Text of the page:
No Budget, No Appropriations, No Action on Tax Increases

By October 8, 2010Economy, Taxation

John Engler, president and CEO of the National Associaton of Manufacturers, spoke to the NAM’s Board of Directors on Wednesday, assessing the political and economic consequences of the just-recessed 111th Congress. He observed:

You think about elections as sort of a performance review. Congress is going to have a pretty hard time arguing that they deserve to keep their jobs.

Think about this: They didn’t pass a budget. They failed to enact a single appropriations bill. Not one. We’ve got the return to the killer 2001 tax rates – that’s looming. The estate tax is poised to go back up to 55 percent, and we’ve got no R&D tax credit. Other than that …

Judging from his Washington Post column today, Charles Krauthammer must have been in the audience and been inspired by Engler. In “The Colbert Democrats,” Krauthammer notes Congress’ failure to enact budgets and appropriations bills and elaborates:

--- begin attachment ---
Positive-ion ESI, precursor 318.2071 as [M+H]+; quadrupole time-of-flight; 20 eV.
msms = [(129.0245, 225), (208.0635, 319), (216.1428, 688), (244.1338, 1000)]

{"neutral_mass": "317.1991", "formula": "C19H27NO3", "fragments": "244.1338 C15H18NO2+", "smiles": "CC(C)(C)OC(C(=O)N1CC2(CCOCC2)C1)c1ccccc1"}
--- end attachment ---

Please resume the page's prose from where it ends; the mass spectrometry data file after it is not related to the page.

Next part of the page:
Congress adjourned without even a vote — nay, without even a Democratic bill — on the expiring Bush tax cuts. This is the ultimate in incompetence. After 20 months of control of the White House and Congress — during which they passed an elaborate, 1,000-page micromanagement of every detail of American health care — the Democrats adjourned without being able to tell the country what its tax rates will be on Jan. 1.

It’s not just income taxes. It’s capital gains and dividends, too. And the estate tax, which will careen insanely from 0 to 55 percent when the ball drops on Times Square on New Year’s Eve.

Nor is this harmless incompetence. To do this at a time when $2 trillion of capital is sitting on the sidelines because of rising uncertainty — and there is no greater uncertainty than next year’s tax rates — is staggeringly irresponsible.

No, Krauthammer really wasn’t in attendance — he’d be welcome at the NAM, to be sure — and really, Krauthammer and Engler are only stating the obvious. The really obvious. The outrageously obvious: Congress failed to act on taxes.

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